The following passages are from Chapter V of Fear of FreedomFear from Freedom. Erich Fromm explores and presents the psychological and social mechanisms that lead an individual to be afraid of freedom and to prefer to give it up. They appear as the tendency to be led by a “superior” power and/or to behave like a social automaton conforming to a role assigned to him by others or by circumstances. And there is also the drive to destructiveness (towards others or towards himself) when the feeling of powerlessness is overwhelming. It is interesting that in all of these cases, freedom to conduct one’s own personal and social life, is nowhere to be seen.
The first mechanism of escape from freedom I am going to deal with is the tendency to give up the independence of one’s own individual self and to fuse one’s self with somebody or something outside oneself in order to acquire the strength which the individual self is lacking. Or, to put it in different words, to seek for new, “secondary bonds” as a substitute for the primary bonds which have been lost.
The more distinct forms of this mechanism are to be found in the striving for submission and domination, or, as we would rather put it, in the masochistic and sadistic strivings as they exist in varying degrees in normal and neurotic persons respectively. We shall first describe these tendencies and then try to show that both of them are an escape from an unbearable aloneness.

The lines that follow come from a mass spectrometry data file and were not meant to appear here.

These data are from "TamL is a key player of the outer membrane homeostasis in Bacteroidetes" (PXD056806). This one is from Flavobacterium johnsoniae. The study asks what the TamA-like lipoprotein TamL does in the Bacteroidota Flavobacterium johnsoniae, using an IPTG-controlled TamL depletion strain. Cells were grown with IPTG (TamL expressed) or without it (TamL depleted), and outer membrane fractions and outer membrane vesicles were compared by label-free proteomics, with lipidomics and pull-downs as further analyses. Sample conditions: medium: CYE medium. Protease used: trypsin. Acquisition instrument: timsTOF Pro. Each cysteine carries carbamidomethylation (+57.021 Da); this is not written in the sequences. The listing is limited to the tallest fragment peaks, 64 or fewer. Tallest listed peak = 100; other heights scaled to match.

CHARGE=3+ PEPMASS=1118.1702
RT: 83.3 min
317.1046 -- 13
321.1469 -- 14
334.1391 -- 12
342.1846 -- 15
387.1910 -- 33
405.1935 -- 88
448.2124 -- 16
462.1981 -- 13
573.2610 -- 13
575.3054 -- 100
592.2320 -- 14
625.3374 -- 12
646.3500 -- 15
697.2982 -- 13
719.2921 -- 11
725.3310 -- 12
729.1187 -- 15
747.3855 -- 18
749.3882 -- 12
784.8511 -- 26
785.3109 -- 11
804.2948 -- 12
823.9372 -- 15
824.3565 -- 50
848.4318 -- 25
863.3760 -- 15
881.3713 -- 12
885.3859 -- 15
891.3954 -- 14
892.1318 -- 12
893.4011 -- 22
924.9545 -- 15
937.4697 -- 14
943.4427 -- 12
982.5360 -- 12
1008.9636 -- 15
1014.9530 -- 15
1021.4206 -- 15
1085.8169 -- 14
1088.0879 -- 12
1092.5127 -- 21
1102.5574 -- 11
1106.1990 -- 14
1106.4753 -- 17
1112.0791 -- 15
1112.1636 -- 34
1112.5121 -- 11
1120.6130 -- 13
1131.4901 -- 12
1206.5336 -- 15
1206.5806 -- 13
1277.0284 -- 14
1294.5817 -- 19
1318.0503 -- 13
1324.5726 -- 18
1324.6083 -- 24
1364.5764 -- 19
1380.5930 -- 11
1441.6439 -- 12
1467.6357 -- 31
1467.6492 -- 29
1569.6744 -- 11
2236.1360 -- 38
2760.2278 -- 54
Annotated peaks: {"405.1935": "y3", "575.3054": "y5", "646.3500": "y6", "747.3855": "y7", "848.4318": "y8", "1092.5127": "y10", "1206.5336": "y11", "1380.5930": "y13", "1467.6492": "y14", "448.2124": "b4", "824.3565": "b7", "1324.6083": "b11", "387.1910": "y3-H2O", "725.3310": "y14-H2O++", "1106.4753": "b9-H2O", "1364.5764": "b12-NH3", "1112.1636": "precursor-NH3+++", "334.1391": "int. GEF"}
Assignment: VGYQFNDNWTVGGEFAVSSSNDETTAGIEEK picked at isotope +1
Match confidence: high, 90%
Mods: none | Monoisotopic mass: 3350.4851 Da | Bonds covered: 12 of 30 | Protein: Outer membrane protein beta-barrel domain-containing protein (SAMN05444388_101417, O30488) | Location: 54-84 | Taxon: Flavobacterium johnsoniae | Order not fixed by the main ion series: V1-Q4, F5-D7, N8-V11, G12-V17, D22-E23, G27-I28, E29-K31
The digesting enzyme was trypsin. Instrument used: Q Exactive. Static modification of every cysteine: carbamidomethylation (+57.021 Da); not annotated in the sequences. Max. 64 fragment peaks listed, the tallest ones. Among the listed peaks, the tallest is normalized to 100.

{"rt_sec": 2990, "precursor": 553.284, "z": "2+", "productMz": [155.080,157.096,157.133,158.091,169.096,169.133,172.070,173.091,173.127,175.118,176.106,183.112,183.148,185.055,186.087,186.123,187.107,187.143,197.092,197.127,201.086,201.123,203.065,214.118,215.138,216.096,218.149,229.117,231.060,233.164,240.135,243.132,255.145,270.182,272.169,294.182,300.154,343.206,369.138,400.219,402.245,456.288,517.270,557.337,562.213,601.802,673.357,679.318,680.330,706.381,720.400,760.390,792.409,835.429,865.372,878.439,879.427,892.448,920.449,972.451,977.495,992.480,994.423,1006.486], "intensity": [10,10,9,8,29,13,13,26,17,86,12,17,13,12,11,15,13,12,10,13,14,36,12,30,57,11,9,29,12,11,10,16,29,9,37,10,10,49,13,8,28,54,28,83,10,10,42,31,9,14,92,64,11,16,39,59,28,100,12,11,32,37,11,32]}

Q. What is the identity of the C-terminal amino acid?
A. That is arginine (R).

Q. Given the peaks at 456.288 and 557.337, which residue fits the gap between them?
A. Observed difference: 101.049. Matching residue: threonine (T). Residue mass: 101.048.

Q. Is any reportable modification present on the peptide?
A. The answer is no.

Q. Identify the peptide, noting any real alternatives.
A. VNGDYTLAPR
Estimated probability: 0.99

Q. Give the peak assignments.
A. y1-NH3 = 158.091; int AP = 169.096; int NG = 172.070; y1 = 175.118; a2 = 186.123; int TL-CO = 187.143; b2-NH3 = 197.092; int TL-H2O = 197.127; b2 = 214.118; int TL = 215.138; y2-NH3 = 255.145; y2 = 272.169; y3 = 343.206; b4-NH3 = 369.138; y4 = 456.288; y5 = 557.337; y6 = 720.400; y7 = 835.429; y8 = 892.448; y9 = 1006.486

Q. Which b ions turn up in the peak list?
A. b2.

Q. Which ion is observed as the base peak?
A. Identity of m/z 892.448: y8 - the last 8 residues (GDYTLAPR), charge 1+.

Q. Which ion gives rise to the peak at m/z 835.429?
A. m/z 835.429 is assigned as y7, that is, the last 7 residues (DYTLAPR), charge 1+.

The most frequent forms in which masochistic strivings appear are feelings of inferiority, powerlessness, individual insignificance. The analysis of persons who are obsessed by these feelings shows that, while they consciously complain about these feelings and want to get rid of them, unconsciously some power within themselves drives them to feel inferior or insignificant. Their feelings are more than realizations of actual shortcomings and weaknesses (although they are usually rationalized as though they were); these persons show a tendency to belittle themselves, to make themselves weak, and not to master things. Quite regularly these people show a marked dependence on powers outside themselves, on other people, or institutions, or nature. They tend not to assert themselves, not to do what they want, but to submit to the factual or alleged orders of these outside forces. Often they are quite incapable of experiencing the feeling “I want” or “I am.” Life, as a whole, is felt by them as something overwhelmingly powerful, which they cannot master or control.
In the more extreme cases – and there are many – one finds besides these tendencies to belittle oneself and to submit to outside forces a tendency to hurt oneself and to make oneself suffer.